Curious Collector Plant Parents: Could have fun collecting different species of the same plant genus, like hoya, sansevieria, or philodendron.

Urban Farmer Plant Parents: [They] live to grow their own food. Try a 6-inch pot of your favorite herb, or you can go big like I did with a 6-foot indoor hydroponic grow tower!

Top Tips for Plant Care


(Image credit: Sophia Hsin/Stocksy)

Know Your Light: Failla says everyone's indoor lighting environment varies drastically based on your window orientation, what's surrounding/shading your home, and your general home location. So, you need to really understand your specific lighting environment and pick plants that will thrive in that. "Some quick rules of thumb: If windows are unobstructed, Southern- and Western-facing windows get the most light, Northern windows get the least amount of light," Failla says. "Also, the light drastically decreases the minute you move a plant from a windowsill to a coffee table over a foot from the windowsill. So try and keep your plants close to windows so they can soak up those rays." Failla also has a free download on her website that walks you through how to understand the natural light in your home.

Use Pots With Drainage Holes: Failla says that it's possible to care for a plant in a pot with no drainage holes, but she doesn't recommend this for beginners. "Plants’ roots need water, but also exposure to air. When you overwater a plant, the water takes up too much space in the growing media, and the roots suffocate and die," Failla says. Using pots with drainage holes allows the excess water to escape and leaves room for the roots to thrive.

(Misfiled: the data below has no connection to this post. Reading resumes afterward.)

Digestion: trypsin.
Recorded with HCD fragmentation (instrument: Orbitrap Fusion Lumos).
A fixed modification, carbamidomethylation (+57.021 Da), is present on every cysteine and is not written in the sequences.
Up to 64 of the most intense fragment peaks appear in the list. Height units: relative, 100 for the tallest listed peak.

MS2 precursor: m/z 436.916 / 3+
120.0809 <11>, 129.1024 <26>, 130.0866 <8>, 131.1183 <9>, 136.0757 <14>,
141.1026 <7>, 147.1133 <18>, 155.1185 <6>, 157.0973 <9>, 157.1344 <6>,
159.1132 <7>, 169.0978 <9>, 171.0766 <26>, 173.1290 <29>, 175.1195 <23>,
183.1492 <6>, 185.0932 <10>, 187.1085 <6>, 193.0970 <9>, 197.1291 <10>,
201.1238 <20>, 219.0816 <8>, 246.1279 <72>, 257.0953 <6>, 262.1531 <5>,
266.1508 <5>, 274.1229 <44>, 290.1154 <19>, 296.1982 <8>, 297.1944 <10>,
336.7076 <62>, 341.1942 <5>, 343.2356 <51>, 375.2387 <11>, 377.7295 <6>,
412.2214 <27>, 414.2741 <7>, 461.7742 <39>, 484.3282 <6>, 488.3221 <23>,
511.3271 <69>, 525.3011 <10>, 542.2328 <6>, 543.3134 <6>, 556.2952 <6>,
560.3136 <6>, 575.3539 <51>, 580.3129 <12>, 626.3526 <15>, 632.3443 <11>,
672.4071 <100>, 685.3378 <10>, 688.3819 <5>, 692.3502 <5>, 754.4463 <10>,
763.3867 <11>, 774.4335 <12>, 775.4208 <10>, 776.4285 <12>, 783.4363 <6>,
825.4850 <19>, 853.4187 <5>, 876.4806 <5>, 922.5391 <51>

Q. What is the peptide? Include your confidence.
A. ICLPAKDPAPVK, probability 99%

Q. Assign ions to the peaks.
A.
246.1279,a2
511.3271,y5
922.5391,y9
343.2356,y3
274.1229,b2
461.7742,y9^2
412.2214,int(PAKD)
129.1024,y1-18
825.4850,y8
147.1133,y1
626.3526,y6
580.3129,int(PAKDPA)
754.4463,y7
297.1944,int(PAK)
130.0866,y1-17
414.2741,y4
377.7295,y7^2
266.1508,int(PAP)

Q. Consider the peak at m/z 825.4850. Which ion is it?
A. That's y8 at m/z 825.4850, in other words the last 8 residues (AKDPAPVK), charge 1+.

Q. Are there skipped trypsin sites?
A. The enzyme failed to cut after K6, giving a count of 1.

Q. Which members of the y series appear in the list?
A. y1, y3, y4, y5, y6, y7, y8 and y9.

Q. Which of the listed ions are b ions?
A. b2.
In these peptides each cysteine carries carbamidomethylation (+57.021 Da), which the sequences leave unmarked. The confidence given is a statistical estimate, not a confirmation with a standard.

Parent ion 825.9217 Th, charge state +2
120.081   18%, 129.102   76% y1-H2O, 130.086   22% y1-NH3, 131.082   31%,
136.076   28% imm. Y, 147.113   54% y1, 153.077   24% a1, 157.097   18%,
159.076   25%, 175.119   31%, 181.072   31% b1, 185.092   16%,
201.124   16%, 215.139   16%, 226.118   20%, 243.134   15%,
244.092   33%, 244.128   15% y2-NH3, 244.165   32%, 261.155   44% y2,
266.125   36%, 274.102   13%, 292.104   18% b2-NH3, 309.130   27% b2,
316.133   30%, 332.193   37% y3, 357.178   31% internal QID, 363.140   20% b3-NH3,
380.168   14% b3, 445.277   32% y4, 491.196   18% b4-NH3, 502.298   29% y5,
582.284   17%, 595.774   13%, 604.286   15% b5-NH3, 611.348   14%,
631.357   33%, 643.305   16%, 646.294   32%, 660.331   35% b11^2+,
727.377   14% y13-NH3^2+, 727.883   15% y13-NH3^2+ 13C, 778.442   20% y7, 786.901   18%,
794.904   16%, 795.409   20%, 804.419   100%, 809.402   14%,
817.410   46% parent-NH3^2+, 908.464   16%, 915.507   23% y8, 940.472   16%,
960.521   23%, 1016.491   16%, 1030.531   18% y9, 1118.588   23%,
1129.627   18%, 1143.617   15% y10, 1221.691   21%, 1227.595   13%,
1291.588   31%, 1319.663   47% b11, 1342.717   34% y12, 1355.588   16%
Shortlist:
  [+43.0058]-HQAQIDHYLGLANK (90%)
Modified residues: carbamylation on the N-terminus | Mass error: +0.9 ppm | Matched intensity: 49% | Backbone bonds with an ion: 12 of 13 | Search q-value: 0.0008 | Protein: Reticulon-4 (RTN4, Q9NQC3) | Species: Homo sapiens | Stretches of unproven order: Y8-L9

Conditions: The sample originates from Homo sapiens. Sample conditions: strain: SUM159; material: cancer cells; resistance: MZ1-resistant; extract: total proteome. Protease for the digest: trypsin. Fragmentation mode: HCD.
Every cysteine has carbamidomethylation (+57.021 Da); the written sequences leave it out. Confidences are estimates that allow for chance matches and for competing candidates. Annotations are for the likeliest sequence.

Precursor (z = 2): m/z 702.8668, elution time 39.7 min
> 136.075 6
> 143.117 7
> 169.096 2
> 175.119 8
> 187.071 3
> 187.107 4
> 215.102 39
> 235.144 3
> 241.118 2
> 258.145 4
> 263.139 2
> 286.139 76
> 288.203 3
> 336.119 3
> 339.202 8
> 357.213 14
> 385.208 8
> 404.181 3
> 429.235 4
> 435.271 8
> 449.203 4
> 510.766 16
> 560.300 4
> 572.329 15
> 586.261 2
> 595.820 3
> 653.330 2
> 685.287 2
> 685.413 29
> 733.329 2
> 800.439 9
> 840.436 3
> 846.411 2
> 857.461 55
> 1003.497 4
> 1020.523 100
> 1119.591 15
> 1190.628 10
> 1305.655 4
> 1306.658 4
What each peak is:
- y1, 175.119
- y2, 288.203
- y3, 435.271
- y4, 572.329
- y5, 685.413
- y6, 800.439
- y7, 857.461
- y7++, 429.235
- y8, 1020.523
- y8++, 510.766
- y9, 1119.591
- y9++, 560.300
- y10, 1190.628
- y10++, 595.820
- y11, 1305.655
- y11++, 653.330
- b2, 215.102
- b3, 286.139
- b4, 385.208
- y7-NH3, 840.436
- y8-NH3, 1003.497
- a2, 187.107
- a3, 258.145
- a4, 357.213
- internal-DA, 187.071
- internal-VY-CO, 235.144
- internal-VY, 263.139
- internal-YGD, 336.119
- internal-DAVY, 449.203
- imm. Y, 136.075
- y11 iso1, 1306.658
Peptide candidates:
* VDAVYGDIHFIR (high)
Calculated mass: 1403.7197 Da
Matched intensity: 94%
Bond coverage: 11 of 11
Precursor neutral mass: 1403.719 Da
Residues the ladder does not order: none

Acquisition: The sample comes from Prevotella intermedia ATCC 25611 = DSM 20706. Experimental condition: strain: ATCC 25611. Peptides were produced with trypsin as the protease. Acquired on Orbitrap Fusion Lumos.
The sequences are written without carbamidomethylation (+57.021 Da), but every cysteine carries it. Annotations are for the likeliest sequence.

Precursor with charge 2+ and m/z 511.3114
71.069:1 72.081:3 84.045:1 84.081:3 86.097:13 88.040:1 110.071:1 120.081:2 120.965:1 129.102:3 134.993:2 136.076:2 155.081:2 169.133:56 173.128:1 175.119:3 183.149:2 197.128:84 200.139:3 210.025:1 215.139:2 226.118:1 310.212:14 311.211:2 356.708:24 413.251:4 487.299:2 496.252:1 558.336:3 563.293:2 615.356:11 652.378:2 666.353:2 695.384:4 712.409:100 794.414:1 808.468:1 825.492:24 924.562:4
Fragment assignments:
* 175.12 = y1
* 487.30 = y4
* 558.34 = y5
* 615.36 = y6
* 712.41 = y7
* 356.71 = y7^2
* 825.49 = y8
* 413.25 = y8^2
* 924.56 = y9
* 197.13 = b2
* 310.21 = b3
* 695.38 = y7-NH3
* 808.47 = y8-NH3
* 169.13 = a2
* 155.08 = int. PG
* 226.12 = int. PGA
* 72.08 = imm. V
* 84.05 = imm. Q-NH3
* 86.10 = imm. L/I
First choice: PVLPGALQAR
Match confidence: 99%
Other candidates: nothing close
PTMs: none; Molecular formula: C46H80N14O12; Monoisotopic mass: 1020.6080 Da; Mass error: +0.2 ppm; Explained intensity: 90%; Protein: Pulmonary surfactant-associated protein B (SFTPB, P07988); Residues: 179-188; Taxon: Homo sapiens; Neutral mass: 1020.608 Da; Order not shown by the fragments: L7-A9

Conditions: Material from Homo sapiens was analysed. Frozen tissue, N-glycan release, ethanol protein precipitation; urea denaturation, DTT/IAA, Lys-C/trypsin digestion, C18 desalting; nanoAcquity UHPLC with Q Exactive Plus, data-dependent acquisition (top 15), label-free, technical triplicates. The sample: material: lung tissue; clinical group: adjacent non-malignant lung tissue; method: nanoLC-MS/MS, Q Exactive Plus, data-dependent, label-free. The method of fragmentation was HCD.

Water Thoroughly But Not Frequently: "I think overwatering is one of the top ways beginners accidentally kill plants," Failla says. "You want to think about mimicking nature, so when you water your plants, water thoroughly so water drips out of the hole at the bottom of the pot, but then give the soil time to try out. Most plants don't need another watering until the top centimeter to an inch of the soil has dried out. This varies plant to plant but it's a good rule of thumb. Take a mindful moment with your plant and touch the soil and notice if it's cool to touch. Cool soil equals damp soil. Wait a few more days before you water."

Take a Look at the Roots: If you're trying to find out if your plant is dead or can be rescued, Failla recommends taking it out of its pot and looking at its roots: "No roots equals no plant resuscitation. If the plant has no roots, or the roots are brown and crispy, I would advise composting this plant, identifying what went wrong, and getting a new one and trying again!" If the plant does have healthy-looking roots but sad leaves, Failla suggests repotting it in fresh potting mix and exposing it to more light. "I also like the plastic bag trick to rehab a plant," Failla shares. "Place your plant in a plastic zippered bag and create a higher humidity environment for it to bounce back in. But make sure it's getting the light it needs."